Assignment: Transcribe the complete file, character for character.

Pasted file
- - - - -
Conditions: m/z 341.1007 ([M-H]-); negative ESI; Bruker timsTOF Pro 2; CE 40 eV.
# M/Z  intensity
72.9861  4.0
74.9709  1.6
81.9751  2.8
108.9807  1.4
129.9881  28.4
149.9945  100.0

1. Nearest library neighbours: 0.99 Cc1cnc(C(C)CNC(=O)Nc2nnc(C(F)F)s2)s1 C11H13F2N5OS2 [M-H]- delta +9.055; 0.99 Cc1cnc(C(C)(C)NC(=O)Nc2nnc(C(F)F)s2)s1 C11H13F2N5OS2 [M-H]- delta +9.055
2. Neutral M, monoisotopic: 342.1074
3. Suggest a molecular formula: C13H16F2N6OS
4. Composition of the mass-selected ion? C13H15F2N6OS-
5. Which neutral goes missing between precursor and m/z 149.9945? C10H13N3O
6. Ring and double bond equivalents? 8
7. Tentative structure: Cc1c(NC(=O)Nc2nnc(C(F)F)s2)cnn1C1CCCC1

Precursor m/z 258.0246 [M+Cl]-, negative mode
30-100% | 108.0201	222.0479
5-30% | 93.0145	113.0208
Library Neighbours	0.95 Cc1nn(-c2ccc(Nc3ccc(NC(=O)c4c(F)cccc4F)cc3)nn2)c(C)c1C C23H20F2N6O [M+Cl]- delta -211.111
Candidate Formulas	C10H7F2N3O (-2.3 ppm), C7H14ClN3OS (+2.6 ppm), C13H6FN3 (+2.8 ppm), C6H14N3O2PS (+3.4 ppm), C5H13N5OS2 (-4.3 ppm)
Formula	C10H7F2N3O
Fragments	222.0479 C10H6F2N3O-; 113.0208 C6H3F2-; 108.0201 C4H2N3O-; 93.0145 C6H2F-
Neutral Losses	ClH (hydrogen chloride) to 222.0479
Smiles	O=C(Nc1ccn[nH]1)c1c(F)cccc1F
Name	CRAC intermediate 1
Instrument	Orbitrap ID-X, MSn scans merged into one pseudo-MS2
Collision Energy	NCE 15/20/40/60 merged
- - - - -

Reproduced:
Conditions: m/z 341.1007 ([M-H]-); negative ESI; Bruker timsTOF Pro 2; CE 40 eV.
# M/Z  intensity
72.9861  4.0
74.9709  1.6
81.9751  2.8
108.9807  1.4
129.9881  28.4
149.9945  100.0

1. Nearest library neighbours: 0.99 Cc1cnc(C(C)CNC(=O)Nc2nnc(C(F)F)s2)s1 C11H13F2N5OS2 [M-H]- delta +9.055; 0.99 Cc1cnc(C(C)(C)NC(=O)Nc2nnc(C(F)F)s2)s1 C11H13F2N5OS2 [M-H]- delta +9.055
2. Neutral M, monoisotopic: 342.1074
3. Suggest a molecular formula: C13H16F2N6OS
4. Composition of the mass-selected ion? C13H15F2N6OS-
5. Which neutral goes missing between precursor and m/z 149.9945? C10H13N3O
6. Ring and double bond equivalents? 8
7. Tentative structure: Cc1c(NC(=O)Nc2nnc(C(F)F)s2)cnn1C1CCCC1

Precursor m/z 258.0246 [M+Cl]-, negative mode
30-100% | 108.0201	222.0479
5-30% | 93.0145	113.0208
Library Neighbours	0.95 Cc1nn(-c2ccc(Nc3ccc(NC(=O)c4c(F)cccc4F)cc3)nn2)c(C)c1C C23H20F2N6O [M+Cl]- delta -211.111
Candidate Formulas	C10H7F2N3O (-2.3 ppm), C7H14ClN3OS (+2.6 ppm), C13H6FN3 (+2.8 ppm), C6H14N3O2PS (+3.4 ppm), C5H13N5OS2 (-4.3 ppm)
Formula	C10H7F2N3O
Fragments	222.0479 C10H6F2N3O-; 113.0208 C6H3F2-; 108.0201 C4H2N3O-; 93.0145 C6H2F-
Neutral Losses	ClH (hydrogen chloride) to 222.0479
Smiles	O=C(Nc1ccn[nH]1)c1c(F)cccc1F
Name	CRAC intermediate 1
Instrument	Orbitrap ID-X, MSn scans merged into one pseudo-MS2
Collision Energy	NCE 15/20/40/60 merged